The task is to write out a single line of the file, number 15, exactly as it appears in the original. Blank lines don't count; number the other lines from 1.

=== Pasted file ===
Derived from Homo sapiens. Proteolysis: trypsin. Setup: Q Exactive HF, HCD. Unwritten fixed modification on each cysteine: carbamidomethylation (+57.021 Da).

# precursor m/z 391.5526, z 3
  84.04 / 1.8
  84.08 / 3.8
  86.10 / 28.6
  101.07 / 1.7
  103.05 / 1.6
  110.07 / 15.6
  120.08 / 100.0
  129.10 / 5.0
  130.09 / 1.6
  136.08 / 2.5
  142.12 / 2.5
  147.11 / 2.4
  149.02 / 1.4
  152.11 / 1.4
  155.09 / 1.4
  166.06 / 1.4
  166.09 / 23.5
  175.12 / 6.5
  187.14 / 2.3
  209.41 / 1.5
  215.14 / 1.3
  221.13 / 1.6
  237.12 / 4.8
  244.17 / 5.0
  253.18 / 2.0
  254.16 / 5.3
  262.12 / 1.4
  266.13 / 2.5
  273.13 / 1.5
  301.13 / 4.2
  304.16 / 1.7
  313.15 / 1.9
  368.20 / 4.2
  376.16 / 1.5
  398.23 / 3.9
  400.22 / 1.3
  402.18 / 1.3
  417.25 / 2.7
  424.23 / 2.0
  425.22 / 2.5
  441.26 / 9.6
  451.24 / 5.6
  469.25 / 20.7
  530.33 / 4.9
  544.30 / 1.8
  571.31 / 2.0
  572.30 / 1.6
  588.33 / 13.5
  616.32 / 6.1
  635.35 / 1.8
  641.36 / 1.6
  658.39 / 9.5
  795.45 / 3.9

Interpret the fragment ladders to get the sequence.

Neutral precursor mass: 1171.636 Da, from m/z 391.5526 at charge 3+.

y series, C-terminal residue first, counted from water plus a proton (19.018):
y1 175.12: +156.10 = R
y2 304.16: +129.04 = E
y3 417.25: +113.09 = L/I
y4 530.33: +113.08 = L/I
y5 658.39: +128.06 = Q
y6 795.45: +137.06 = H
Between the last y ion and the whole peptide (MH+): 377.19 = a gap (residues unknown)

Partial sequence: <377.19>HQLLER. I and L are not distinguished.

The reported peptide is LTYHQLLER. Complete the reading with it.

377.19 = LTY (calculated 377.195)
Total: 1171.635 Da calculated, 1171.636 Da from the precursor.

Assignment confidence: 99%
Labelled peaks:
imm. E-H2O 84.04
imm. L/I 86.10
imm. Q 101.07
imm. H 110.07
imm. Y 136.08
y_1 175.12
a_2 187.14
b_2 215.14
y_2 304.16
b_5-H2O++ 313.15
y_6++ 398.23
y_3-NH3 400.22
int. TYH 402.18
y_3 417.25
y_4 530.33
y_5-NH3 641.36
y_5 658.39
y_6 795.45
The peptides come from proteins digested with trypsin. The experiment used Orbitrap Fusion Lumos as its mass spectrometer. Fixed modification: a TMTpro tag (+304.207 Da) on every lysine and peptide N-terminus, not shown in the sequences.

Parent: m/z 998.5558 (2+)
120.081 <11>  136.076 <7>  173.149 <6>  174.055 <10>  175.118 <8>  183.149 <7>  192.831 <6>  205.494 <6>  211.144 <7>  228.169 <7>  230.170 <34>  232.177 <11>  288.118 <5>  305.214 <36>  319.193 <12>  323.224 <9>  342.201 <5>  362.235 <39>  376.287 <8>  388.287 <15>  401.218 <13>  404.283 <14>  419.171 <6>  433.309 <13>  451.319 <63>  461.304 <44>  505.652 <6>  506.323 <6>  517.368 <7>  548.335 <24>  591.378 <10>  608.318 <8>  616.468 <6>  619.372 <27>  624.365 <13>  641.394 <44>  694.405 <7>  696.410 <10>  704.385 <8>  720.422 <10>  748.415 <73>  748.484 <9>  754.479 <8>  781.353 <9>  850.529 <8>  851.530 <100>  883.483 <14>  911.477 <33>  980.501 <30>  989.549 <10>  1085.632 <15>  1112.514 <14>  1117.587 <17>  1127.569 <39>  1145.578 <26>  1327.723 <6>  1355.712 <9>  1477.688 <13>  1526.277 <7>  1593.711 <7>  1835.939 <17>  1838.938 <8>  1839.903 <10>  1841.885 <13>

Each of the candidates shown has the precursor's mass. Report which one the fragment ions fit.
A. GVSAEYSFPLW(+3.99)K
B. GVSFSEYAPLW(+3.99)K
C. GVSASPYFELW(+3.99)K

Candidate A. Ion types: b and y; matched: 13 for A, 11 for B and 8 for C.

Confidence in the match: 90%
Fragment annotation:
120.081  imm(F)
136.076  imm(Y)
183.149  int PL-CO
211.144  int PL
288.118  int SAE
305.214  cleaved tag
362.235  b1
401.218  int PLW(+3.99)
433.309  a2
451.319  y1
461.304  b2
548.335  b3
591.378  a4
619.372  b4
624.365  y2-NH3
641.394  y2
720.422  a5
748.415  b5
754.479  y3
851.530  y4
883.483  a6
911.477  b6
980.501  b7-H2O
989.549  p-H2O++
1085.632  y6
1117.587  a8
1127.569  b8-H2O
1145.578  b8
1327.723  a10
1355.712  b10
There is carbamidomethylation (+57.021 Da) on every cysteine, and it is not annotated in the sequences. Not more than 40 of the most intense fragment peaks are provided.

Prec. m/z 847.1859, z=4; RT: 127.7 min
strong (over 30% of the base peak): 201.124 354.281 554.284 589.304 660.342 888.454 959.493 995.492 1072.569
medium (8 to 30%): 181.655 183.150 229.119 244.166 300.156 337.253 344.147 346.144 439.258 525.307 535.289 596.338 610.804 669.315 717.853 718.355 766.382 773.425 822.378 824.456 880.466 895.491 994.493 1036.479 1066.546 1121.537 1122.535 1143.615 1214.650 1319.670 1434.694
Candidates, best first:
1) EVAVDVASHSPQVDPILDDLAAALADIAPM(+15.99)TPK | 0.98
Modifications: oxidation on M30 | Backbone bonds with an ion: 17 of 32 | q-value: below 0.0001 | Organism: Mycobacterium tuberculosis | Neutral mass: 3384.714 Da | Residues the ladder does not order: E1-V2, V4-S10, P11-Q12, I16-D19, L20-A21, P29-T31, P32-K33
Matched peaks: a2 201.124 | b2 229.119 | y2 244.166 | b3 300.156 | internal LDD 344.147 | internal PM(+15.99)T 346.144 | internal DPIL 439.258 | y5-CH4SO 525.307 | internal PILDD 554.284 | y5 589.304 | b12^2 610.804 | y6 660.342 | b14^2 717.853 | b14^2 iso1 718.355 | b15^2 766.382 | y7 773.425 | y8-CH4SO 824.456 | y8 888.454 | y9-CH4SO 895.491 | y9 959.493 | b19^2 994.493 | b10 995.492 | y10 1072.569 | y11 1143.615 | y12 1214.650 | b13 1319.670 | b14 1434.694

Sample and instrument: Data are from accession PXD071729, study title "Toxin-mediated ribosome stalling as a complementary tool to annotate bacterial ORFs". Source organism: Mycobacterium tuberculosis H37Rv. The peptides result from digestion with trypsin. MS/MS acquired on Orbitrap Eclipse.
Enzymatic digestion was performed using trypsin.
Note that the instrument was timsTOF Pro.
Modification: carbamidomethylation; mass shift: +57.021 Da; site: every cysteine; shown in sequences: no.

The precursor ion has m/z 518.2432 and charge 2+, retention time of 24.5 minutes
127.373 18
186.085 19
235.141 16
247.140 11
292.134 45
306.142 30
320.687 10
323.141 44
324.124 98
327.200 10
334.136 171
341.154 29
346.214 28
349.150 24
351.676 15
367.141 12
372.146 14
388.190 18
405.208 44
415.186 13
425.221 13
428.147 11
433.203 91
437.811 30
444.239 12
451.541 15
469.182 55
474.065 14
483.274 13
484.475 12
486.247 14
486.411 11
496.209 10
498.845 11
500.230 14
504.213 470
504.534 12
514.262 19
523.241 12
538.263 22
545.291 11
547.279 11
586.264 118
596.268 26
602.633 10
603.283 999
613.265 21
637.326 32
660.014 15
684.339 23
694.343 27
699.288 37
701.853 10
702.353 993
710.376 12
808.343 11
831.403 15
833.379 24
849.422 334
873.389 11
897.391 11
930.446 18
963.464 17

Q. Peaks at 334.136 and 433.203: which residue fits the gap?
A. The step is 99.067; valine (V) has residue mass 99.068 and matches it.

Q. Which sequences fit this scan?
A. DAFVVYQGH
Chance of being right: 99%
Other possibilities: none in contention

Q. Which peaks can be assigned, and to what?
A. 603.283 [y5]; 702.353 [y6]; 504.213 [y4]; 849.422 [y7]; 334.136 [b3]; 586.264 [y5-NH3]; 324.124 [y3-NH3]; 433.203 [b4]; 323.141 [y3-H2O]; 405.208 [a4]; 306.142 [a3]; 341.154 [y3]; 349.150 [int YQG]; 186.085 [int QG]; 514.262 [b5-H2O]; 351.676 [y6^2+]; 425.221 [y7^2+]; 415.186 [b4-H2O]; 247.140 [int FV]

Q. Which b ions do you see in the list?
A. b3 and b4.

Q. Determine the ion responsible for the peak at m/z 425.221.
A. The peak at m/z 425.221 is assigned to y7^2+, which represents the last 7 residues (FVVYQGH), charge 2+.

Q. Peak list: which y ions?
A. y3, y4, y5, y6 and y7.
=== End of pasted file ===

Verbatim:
  149.02 / 1.4